The Fat Controller's Winter Engines
Based on the Original Volume 'Old Fashioned Steam' (2008)
Written by: ThomasZoey3000
Wintertime can be a harsh time of the year, especially when it comes to the engines of the Fat Controller's railway. James learns the hard way that a little snow storm, may very well be more trouble than he had originally thought. Edward does his best to clear the tracks and help BoCo after he gets caught in a snowdrift, then we visit Thomas' branch, where he's complaining more than ever about his snowplough. Then finally Oliver comes to the rescue of a diesel, but I mustn't reveal anymore or I'll spoil the stories.
-James & the Blizzard
-Calls for Snow
-Better Than Orginally Thought
James & the Blizzard
The main line engines could feel the cold wind blow into their sheds early in the morning, the snow hadn't come yet, but it felt as cold as winter's frost.
"Where's the firelighter?" sniffed Gordon, "I'll freeze my wheels off if he doesn't show up."
"Be careful of what you say Gordon," said Henry, "remember what happened when Percy was complaining about the winter's frost? He came back with a queer scraf, remember?"
Gordon subsided into silence.
"Snow doesn't bother me," snorted James, "I could puff my way threw with no trouble at all."
"Thomas used to think that," said Edward, "but now he thinks otherwise."
"Thomas is just a little engine, a spendid red engine like myself would have no trouble when it comes to pushing my way threw the snow. Why, I bet I could puff threw a blizzard and still make it to the yards with no trouble."
The others groaned as they listened in to James' boasting.
At last, the firelighter came and lit their fires, James was the first to leave, the others were quite glad to see him go.
James' boastful attitude disappeared however, when he learned that he had to work with trucks.
"Bother," he snapped, "where are Donald and Douglas?"
"They're collecting trucks from Edward's branch line again," called his Driver, "just be thankful that we're not shunting well wagons."
James only snorted as he buffered up to his trucks and set off for the Other Railway.
"Bothersome trucks," he said crossly.
Soon the long train was moving faster and faster, but the faster they went, the colder the wind felt, as a huge blast of it went blowing into James' face.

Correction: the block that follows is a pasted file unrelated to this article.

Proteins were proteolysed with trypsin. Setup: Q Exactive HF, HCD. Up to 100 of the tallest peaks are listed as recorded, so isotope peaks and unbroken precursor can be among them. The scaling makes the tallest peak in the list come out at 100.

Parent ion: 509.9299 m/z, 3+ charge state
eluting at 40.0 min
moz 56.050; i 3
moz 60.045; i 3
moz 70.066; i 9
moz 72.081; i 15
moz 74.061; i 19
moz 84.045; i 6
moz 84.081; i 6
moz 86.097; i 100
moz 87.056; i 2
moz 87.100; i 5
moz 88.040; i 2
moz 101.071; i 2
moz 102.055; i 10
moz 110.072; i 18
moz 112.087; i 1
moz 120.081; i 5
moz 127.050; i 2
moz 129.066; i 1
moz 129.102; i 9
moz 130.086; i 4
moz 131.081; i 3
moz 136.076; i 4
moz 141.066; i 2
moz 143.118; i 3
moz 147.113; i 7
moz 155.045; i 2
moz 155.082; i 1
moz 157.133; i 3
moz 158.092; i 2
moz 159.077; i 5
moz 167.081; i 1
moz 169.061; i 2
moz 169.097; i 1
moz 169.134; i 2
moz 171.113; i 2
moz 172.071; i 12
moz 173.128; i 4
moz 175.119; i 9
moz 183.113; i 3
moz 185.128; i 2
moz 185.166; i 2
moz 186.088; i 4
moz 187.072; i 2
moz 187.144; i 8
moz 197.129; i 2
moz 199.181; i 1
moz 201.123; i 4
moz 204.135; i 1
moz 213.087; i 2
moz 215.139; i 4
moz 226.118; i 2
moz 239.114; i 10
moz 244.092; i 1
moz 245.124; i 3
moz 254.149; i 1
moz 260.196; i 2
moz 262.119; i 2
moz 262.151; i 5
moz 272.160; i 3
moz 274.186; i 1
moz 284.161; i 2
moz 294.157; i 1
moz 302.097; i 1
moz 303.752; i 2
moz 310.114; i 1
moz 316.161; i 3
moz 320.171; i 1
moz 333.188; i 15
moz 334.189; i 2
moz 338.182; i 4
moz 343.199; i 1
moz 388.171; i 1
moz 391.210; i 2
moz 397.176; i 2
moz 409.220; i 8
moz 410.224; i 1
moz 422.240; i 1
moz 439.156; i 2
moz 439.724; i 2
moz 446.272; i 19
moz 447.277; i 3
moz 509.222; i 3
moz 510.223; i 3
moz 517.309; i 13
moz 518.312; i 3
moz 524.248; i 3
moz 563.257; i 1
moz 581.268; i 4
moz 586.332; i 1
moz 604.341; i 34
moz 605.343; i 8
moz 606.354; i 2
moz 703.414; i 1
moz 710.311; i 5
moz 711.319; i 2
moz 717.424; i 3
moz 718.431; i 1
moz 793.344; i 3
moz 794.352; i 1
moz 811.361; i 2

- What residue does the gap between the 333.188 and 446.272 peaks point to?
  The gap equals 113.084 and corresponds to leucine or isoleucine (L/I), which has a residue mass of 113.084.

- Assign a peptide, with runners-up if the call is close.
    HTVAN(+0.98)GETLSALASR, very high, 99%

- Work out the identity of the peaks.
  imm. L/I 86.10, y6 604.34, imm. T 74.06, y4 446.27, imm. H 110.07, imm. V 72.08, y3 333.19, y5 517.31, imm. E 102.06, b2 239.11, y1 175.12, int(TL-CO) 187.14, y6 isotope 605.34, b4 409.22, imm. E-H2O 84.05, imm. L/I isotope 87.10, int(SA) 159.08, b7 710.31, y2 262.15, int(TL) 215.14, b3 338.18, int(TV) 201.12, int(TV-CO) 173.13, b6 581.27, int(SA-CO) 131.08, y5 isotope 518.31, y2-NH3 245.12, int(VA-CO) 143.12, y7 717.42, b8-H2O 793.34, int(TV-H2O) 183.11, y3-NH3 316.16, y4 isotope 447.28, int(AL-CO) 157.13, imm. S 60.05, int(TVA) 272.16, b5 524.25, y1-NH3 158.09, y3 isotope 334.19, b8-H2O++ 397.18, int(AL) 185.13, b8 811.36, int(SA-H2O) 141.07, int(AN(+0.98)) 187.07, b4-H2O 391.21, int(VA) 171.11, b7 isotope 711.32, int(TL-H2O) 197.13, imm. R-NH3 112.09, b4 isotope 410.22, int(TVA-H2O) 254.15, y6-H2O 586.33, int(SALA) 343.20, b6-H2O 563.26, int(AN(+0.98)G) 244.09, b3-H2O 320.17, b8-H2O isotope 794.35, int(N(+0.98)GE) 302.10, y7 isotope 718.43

"I'll be glad to get some cocoa after work," said the fireman.
"I wouldn't mind sitting by a warm fireplace, if you got an extra cup of that cocoa," chuckled the driver.
The fireman laughed, and thought up warm thoughts as James continued on.
It was dark by the time James had pulled into the yards of the Other Railway, he carefully shunted his trucks into a siding, then started puffing off to the station. When he got there, the stationmaster came out with an important job.
"There's a loaded train that needs to go back to yards of Knapford, can you take the train?"
"Of course we can," said James, who was looking forward to a good rest in the sheds, "we'll be more than glad to take the train."
The Driver and fireman agreed, then the stationmaster told them where to collect the trucks.
After they got the orders, James puffed off to collect the trucks, when another worker came out.
"There's a blizzard warning," he said, "you have to call that engine back!"
By then it was too late, James was coupled up to the trucks and he puffed away for the bridge to Sodor.
He was soon over the bridge, and puffing along on the main line. Signals showed green as he passed.
"What luck," he smiled, "we'll be home sooner than expected!"
As soon as he said that, the snow started to come down lightly, this was starting to worry the driver and fireman, but James thought this would be a perfect chance to show the other engines how strong he is aganist snow.
"There's no need to worry," he puffed, "snow is silly soft stuff, should it come on the tracks, then I'll push it away!"
"Not without a plow, you silly engine," said the Driver.
"I have a strong feeling that this is only the start of a blizzard," said the fireman worringly.
"You worry yourselves too much," sniffed James, "we'll be back at the yards in no time!"
Sadly, they weren't, by the time they passed by Wellsworth, the snow was falling harder than before and now, it was a full blown blizzard.
"It's so hard to see," grumbled James.
"We should probably stop, James!" called his Driver.
"We're going to can make it!" he huffed.
The signal up ahead however wasn't going to allow them to do that, as it was red. James had to stop by the platform, the Driver and fireman dropped the fire, then went to join the signalman in the singalbox for warmth.